Oxford-Bellevue Ferry a Shortcut to St. Michaels, Maryland

It's No "Ferry" Tale! Harboring History and Heritage
in the Town of Oxford, Maryland

The Oxford-Bellevue Ferry, established in 1683. Believed to be the nation’s oldest privately operated ferry service offers history of Oxford, Maryland. Celebrating its 328th birthday in 2011, the ferry has a past that makes for quite the tale.

Oxford's TALBOT Ferry Boat


Feb 16, 2011 – The ferry boat Talbot, plying the waters of the Tred Avon River

Oxford, MD – Nestled on the Eastern Shore of Maryland, the Town of Oxford may be diminutive (its population numbers less than 1,000), but its historical significance is anything but. And like so many things Oxfordian, that history lives on today, nurtured by the residents and businesses who give this waterside hamlet a heart as big as the Chesapeake.

The Oxford-Bellevue Ferry, established in 1683. Believed to be the nation’s oldest privately operated ferry service, and running continuously since 1836, the ferry makes the three-quarter-mile trip between Oxford and Bellevue, Maryland in about ten minutes, with continuous crossings seven days a week except in November, when it operates on weekends only, and December through March, when it is closed for the winter season. It can accommodate nine vehicles, passengers, bicycles, and motorcycles ... and the occasional cherry picker and dump truck, too.

Celebrating its 328th birthday in 2011, the ferry has a past that makes for quite the tale. Current owner-captains Tom and Judy Bixler tell the stories best, but here are a few highlights:
• The ferry’s first operator, Richard Royston, was paid a stipend of 2,500 pounds of tobacco for his efforts in 1683. Formerly a London merchant and one of Oxford’s founding fathers, Royston was convicted of forgery in 1686 – the details are lost to history – and punished by means of a public whipping. He died at sea in 1694.
• The ferry’s original customers included farm workers, often enslaved, traveling to and from orchards and other local agricultural operations.
• No fewer than five women have had a hand in running the ferry over the centuries – and not all of them in recent times. In fact, the first was Judith Bennett, she of three husbands, who ran the ferry herself for more than ten years in the early 1700s “when between spouses.” A descendent, Catherine, became the ferry keeper in 1737; she was the first to be paid in cash rather than tobacco. (Smart girl!) Elizabeth Skinner kept the ferry in the 1750s, when it still consisted of a scrow propelled by sculling using a fourteen-foot sweep oar. Valerie Bittner and her husband Dave worked in the family ferry business from 1975 to 2001, and Captain Judy and her husband Tom took the wheel in 2002.
• It wasn’t until 1886 that steam replaced sails and oars as the means of powering the ferry. The crewmen were pleased when the steam tug was finally replaced by a gasoline tug in 1912, however, as the former “had a habit of sinking during the night .... A couple of times ... when we got her up we had to get the crabs and the hardheads out of her” (in the words of one deck hand).
• The first self-propelled ferry was launched in 1931. Built in Oxford by one of the town’s most famous sailors, the wooden ship stayed in service until 1974.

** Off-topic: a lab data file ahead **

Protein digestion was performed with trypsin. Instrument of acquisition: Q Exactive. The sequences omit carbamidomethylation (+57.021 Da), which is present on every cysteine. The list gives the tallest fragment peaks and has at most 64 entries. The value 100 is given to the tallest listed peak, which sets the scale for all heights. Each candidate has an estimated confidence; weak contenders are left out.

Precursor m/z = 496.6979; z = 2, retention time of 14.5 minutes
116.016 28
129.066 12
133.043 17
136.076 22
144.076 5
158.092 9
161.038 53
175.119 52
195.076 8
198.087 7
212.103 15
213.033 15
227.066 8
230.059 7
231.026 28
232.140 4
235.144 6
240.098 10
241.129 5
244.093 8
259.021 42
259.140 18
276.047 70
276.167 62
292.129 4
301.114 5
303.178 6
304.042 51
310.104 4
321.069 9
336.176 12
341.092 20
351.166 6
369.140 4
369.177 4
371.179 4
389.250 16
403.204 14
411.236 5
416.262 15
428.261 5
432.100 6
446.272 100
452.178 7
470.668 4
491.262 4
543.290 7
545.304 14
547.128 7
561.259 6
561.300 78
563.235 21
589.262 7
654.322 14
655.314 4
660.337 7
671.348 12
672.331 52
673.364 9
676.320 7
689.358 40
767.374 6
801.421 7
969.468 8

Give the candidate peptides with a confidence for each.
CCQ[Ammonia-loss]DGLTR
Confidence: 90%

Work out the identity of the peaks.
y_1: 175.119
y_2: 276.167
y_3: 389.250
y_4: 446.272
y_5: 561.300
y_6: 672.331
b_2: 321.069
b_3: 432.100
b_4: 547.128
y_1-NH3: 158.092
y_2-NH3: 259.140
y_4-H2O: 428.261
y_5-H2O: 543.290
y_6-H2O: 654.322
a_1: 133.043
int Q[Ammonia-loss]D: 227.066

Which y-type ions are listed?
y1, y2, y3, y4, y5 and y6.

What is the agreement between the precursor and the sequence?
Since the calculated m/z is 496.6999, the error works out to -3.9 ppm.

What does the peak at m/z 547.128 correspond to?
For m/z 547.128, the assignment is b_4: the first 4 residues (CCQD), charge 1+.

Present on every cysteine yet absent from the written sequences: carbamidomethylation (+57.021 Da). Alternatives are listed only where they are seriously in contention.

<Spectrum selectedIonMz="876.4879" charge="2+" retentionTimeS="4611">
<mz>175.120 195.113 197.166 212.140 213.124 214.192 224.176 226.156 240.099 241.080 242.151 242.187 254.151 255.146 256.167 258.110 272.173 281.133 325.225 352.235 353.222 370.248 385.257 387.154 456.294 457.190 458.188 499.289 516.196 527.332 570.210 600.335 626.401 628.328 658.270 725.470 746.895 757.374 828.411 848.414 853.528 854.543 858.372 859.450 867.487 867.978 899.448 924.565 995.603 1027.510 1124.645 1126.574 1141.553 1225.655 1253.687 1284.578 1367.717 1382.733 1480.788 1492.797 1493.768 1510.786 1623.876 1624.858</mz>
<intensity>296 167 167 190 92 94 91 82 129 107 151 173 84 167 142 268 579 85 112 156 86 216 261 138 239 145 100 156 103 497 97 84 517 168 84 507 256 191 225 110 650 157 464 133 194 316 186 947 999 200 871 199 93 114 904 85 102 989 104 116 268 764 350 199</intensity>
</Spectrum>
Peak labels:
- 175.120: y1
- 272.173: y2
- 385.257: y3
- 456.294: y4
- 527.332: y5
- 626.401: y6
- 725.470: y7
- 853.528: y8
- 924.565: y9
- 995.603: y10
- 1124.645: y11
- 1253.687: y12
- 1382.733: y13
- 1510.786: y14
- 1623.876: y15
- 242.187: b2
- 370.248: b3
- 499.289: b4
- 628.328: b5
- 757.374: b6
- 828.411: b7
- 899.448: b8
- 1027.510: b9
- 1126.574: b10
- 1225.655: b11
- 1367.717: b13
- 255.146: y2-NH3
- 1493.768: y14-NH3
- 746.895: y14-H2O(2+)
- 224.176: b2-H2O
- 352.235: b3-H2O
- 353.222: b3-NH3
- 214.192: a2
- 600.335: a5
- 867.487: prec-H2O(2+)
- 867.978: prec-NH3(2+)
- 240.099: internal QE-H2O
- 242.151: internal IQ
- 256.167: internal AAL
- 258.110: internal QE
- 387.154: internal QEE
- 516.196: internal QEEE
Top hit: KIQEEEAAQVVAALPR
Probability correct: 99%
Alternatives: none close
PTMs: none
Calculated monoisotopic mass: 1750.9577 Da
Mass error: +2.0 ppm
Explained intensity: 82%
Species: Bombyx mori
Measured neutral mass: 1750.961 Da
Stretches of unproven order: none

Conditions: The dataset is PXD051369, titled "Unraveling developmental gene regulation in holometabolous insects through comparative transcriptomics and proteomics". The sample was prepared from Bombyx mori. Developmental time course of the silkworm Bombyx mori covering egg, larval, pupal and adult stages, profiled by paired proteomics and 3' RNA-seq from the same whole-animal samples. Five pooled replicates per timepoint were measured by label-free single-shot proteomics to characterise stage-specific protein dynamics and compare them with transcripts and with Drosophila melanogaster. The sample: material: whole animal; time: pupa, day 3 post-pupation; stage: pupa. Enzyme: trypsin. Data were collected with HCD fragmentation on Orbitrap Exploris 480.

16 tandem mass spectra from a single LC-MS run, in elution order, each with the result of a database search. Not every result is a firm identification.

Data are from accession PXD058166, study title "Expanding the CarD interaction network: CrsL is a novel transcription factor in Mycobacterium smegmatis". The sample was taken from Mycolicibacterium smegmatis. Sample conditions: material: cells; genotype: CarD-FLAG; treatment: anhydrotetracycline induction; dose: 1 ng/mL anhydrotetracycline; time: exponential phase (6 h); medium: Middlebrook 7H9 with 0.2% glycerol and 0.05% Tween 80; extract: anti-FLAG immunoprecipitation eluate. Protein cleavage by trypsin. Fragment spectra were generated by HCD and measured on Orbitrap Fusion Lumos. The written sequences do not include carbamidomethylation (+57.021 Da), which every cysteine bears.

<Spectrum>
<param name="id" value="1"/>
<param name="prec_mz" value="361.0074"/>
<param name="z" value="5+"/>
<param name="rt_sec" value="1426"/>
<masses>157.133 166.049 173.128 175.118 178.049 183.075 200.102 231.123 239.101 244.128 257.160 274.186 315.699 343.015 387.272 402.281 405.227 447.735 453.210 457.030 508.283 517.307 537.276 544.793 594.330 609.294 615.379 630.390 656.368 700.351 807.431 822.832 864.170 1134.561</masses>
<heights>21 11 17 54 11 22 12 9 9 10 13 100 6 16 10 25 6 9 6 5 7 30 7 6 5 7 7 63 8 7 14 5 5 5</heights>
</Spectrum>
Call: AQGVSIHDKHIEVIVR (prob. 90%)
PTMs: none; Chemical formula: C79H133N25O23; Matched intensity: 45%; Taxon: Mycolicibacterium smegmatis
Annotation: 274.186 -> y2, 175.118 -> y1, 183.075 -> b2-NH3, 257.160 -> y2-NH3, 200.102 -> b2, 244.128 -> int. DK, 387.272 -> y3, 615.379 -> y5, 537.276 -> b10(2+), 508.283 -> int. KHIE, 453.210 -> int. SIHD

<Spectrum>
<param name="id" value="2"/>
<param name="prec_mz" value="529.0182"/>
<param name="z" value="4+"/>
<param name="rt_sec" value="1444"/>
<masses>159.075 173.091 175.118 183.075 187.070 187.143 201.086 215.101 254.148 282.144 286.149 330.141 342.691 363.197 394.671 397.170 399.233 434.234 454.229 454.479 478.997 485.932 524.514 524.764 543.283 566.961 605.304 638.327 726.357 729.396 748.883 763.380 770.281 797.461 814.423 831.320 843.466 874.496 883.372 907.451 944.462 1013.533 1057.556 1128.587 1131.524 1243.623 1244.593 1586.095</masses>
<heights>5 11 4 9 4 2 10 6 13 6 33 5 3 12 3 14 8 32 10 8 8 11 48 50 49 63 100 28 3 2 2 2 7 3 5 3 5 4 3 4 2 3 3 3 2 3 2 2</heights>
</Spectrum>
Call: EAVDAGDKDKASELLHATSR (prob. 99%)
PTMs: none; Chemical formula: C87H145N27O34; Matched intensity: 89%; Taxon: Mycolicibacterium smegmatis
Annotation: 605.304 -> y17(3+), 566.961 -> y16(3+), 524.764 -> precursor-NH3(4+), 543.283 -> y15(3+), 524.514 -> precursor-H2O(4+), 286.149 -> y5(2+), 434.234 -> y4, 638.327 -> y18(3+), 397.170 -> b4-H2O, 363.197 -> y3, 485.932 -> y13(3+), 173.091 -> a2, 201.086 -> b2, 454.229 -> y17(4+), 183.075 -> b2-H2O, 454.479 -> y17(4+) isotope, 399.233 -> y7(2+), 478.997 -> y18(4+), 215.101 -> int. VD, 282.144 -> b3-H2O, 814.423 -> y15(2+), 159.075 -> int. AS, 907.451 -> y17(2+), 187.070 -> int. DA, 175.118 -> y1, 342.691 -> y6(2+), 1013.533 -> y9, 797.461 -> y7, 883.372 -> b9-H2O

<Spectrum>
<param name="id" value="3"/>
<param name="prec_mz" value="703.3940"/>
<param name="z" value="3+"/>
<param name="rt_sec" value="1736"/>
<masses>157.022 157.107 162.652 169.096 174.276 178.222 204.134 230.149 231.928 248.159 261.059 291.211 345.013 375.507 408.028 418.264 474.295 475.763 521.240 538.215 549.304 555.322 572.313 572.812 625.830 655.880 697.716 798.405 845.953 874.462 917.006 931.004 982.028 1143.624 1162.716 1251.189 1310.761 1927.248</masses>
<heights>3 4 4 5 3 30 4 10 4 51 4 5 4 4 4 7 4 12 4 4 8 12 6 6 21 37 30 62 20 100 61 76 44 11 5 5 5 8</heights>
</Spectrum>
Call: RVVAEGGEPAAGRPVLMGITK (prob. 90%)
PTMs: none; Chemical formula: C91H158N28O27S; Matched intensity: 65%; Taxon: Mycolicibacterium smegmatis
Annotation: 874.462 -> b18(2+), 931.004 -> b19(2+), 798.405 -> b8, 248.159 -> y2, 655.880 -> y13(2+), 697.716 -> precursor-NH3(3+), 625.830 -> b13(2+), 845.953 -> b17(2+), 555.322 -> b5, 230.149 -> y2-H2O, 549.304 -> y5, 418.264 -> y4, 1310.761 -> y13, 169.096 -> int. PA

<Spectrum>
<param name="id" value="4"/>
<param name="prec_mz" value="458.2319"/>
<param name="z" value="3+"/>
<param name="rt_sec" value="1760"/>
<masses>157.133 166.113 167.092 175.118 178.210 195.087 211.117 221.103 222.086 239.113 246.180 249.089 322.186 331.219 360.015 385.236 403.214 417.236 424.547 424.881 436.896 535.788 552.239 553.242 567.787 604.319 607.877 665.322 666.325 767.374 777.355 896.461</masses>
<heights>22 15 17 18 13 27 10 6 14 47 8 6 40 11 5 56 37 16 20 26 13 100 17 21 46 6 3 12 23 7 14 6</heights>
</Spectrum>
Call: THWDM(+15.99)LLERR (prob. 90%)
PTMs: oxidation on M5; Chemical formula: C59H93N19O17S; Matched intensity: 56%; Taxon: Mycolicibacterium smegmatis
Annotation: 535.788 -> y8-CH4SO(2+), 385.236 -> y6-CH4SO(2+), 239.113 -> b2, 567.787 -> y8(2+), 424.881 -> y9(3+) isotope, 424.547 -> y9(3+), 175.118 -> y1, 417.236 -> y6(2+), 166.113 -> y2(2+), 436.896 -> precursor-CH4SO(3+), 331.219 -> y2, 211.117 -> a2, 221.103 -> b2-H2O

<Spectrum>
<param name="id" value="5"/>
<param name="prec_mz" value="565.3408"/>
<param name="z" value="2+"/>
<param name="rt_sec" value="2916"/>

• Captain William L. Benson had the longest known run as operator, from 1938 to 1974.
• The current ferry boat, the Talbot, was built of steel by Blount Shipyard in Warrant, Rhode Island, and placed in service in July of 1980.
• Although it continues to provide the essential function of transportation, the ferry does much more than that: it has hosted marriages, Fourth of July celebrations, charity events, full-moon-in-June parties, and an annual race with ... two paddlewheel boats! (Even when it flew a spinnaker, the ferry still lost the race. Sturdy the Talbot may be, but speedy she’s not.)

From scandalous scoundrels, to women ahead of their time, to midnight sinkings, the Oxford-Bellevue Ferry line has seen its share of history. Captains Tom and Judy, originally from Long Island but now firmly ensconced in Oxford’s civic and commercial life, love to share those “ferry” tales with visitors – there’s the famous-people sightings, that cherry picker, and the summer thunderstorm that blew the sailboats in the marina right off their cradles, among others – and kids (and kids at heart) are always welcome in the wheelhouse of the Talbot!

Oxford, Maryland: a tiny but terrific Talbot County town

About Oxford, Maryland:

The historic town of Oxford, Maryland, founded in 1683, is located in Talbot County on the Eastern Shore of the Chesapeake Bay. Until the American Revolution, Oxford was an international shipping center, surrounded by tobacco plantations and home to a number of prominent national figures. Later it thrived on oyster harvesting and packing and other watermen’s trades, even as tourism and leisure activities increased. It guards its peaceful personality, architectural integrity, and small-town virtues to this day, while warmly welcoming visitors from right next door and around the world. The Oxford Business Association welcomes inquiries by telephone (1-410-745-9023) and at its website (www.portofoxford.com); the Town of Oxford website has a calendar of events and additional information (www.oxfordmd.net); and the Talbot County Office of Tourism offers comprehensive information and trip planning services at its Easton office (1-410-770-8000) and on its website (www.tourtalbot.org).

Carlyle Fairfax Smith
Carlyle International
Ph: 703.898.1333

# # #

Carlyle International is a boutique strategic communications agency that focuses on supporting the marketing and sales strategies of luxury hotels and spas, destinations and premier special events.

No comments:

Post a Comment